• ing text, laboratory results, and images) to be transmitted outside the organization are encrypted by a server within a health care provider's information system. The encryption is designed so that the information can be accessed only by special software (possibly a Java "applet") with an encryption key supplied by the server on receipt of properly authenticated user credentials.
  • Potential users authenticate themselves through one of the public-key schemes and present authorization credentials for access to an appropriate part of the record. Types of access might include viewing demographic information only; viewing details of the most recent provider visit; viewing the full patient record except for potentially sensitive areas; or viewing, printing, and copying the entire record. Each access request would be logged to ensure accountability, and the software would destroy the access key after each use so that subsequent uses require reauthentication.
  • The user downloads special access software from the provider (or trusted third party) that contains a key to decrypt the document upon authentication and tracks the use of portions of the document according to authorized privileges. Viewing software must be secure against tampering, and the system must make it difficult to implement work-arounds, such as "screen scraping" and core dump analyses, that would give users uncontrolled access to the decrypted material. Some workers in this field have gone so far as to propose that this approach could succeed only in the context of closed "network appliance" machines to which the user would have no access for software reconfiguration. If the encrypted document were sent to other users, they could access it only with the viewer application supplied by the provider, which would require new authentication and authorization before allowing access.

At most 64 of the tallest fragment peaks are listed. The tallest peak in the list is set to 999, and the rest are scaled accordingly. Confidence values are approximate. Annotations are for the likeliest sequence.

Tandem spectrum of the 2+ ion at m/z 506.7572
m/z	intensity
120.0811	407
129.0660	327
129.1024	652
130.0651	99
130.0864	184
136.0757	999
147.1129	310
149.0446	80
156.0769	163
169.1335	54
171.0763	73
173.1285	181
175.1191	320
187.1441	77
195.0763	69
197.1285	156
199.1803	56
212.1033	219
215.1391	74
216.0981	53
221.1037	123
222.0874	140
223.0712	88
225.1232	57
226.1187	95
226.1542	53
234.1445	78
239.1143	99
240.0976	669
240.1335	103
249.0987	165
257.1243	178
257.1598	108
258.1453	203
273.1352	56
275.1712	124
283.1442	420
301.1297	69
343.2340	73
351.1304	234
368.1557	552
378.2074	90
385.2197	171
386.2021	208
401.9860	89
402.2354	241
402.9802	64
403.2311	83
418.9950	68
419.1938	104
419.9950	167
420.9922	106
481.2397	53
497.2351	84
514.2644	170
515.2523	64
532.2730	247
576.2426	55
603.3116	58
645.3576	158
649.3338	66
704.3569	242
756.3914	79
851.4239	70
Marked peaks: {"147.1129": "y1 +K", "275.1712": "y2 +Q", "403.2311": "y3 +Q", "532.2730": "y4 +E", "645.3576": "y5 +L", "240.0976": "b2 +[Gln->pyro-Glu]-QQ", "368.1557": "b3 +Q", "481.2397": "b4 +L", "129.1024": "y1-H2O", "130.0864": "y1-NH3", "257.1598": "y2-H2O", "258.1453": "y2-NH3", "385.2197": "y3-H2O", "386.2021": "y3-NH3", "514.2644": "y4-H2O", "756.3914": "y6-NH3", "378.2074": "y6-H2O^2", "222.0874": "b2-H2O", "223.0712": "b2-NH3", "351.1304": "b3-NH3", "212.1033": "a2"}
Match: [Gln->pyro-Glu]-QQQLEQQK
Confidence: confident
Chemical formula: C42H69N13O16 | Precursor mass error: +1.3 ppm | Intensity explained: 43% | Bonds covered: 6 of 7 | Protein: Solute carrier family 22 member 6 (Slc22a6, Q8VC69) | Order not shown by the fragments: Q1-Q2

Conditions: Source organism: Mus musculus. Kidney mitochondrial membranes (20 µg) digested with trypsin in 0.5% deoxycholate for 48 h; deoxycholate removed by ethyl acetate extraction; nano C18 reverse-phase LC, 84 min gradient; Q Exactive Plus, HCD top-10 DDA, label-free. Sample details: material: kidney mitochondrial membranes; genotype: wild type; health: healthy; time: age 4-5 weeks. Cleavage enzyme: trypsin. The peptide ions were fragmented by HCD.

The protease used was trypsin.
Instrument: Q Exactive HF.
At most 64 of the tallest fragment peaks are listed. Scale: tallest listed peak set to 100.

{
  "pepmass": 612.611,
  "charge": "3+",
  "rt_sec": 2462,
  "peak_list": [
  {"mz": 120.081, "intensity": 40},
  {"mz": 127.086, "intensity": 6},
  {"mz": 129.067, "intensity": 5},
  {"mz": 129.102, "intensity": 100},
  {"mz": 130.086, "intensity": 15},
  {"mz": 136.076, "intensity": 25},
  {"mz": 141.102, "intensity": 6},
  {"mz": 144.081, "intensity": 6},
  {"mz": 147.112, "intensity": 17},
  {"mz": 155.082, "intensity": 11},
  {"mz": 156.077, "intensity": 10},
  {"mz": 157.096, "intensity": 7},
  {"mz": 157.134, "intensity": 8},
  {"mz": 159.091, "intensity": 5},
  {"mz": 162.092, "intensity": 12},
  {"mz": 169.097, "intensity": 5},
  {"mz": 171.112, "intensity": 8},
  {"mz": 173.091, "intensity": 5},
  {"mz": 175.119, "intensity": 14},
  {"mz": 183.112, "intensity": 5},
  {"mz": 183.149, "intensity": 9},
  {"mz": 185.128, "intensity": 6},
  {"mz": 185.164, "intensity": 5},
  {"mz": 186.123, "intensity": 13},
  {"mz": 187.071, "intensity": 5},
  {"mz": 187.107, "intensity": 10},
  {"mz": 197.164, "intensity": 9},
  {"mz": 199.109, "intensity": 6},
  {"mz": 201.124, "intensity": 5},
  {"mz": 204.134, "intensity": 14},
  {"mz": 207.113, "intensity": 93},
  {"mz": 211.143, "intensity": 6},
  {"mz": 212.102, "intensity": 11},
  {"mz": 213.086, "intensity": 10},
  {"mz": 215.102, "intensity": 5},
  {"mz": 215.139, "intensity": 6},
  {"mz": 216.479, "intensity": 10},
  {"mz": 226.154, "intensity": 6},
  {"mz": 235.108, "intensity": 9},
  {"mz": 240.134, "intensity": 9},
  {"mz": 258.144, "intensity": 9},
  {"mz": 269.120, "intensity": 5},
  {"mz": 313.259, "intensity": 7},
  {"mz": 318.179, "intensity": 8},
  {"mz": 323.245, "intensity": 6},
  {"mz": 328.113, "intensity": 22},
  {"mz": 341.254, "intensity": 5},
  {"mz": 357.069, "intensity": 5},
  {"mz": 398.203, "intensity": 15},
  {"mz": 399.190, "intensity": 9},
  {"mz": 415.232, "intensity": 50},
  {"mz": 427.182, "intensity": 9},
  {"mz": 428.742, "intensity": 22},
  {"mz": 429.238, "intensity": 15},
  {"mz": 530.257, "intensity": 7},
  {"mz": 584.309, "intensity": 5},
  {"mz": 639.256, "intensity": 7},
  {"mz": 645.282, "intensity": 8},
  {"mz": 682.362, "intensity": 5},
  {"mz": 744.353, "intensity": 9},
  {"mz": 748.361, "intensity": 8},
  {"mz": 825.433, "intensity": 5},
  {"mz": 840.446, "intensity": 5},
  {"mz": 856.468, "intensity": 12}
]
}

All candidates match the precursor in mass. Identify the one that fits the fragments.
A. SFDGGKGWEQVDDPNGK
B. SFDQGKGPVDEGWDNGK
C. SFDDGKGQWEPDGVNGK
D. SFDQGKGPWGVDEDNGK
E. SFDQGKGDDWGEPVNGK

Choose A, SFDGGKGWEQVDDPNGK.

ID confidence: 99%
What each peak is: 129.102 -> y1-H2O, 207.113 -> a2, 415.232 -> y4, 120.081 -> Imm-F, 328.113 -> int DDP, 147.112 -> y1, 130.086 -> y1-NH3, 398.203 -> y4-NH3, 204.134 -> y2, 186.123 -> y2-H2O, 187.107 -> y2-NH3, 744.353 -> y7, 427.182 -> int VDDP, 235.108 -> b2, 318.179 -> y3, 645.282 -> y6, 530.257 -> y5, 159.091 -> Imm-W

Although it is unlikely that such a rights management system can be made foolproof against the most technically competent unethical user, it may provide an audit trail of access up to a point of abuse, including recording that a local copy has been made (presumably against privacy protection laws) or that an overt act to circumvent software controls had occurred. Further it might be possible cryptographically to watermark digital medical record documents with the identities of the users to whom they were issued in confidence so that if a subsequent inappropriate disclosure is made, its source could be identified.

An obvious extension of these ideas would be to use rights management inside organizations as well, to enforce organizational policy on data collection, access, and dissemination. For example, an organization could use rights management tools to ensure that clinical data cannot be collected or aggregated even by internal staff except with the approval of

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